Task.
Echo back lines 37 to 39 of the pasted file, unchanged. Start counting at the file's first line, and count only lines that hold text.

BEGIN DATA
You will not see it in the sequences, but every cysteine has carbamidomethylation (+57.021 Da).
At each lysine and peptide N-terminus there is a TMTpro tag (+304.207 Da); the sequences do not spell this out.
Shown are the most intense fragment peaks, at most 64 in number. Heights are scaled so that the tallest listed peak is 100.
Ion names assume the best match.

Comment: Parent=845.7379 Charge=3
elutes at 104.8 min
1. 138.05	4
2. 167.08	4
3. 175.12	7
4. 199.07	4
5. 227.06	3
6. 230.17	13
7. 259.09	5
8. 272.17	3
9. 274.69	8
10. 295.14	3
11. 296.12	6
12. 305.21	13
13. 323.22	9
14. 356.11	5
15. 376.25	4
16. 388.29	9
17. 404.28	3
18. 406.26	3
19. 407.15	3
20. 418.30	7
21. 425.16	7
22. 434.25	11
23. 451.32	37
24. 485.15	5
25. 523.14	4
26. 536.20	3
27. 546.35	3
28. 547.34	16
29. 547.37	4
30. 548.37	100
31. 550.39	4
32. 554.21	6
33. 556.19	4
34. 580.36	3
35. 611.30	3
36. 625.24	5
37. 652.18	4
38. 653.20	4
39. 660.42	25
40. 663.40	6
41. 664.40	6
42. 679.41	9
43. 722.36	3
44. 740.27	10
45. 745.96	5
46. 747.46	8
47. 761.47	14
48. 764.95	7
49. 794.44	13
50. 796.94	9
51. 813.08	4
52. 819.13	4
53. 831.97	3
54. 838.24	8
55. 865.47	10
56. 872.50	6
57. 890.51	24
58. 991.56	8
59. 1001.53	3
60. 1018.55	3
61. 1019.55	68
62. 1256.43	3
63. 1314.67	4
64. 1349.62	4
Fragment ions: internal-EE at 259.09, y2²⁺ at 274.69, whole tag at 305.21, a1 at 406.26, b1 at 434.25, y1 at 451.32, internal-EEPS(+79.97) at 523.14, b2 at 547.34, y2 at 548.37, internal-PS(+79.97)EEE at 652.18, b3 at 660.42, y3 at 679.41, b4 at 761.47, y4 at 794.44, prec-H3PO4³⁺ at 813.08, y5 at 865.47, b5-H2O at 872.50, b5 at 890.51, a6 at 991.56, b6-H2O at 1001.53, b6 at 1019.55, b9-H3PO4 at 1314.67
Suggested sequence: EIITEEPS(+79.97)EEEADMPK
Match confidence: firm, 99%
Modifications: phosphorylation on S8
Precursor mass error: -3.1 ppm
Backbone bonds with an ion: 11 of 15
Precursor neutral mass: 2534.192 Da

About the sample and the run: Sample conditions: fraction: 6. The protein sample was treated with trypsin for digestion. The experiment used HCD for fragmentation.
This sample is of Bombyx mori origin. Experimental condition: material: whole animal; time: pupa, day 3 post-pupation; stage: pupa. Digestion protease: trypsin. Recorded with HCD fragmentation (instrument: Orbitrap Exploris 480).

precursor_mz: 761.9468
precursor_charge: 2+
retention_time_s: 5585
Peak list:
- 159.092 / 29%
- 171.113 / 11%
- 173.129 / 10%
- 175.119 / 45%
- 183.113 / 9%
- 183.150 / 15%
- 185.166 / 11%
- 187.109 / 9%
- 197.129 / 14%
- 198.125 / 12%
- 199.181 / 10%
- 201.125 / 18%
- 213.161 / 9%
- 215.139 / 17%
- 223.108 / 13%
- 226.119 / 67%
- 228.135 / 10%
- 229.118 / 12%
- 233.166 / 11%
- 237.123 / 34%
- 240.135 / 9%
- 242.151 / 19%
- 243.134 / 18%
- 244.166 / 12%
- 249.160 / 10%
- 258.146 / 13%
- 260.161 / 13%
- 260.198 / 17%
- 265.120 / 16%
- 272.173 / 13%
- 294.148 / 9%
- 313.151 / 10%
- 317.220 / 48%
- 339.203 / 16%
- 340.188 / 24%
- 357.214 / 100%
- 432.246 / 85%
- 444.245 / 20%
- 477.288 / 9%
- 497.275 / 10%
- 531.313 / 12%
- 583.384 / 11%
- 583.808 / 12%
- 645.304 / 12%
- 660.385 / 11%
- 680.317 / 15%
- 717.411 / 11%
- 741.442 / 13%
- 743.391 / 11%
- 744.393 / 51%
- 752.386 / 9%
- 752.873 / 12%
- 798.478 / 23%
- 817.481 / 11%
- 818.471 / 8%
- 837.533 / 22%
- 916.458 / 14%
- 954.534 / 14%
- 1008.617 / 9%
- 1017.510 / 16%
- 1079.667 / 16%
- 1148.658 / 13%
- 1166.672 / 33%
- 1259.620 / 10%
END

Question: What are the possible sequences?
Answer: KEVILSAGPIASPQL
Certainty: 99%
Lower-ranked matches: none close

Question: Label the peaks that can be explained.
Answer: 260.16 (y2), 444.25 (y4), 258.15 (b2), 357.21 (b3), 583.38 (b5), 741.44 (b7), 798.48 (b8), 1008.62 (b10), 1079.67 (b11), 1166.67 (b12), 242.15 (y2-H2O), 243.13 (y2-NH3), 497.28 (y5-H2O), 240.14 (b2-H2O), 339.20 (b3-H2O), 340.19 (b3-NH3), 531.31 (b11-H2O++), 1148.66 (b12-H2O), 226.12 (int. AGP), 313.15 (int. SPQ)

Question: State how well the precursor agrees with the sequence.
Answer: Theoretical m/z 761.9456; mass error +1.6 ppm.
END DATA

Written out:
31. 550.39	4
32. 554.21	6
33. 556.19	4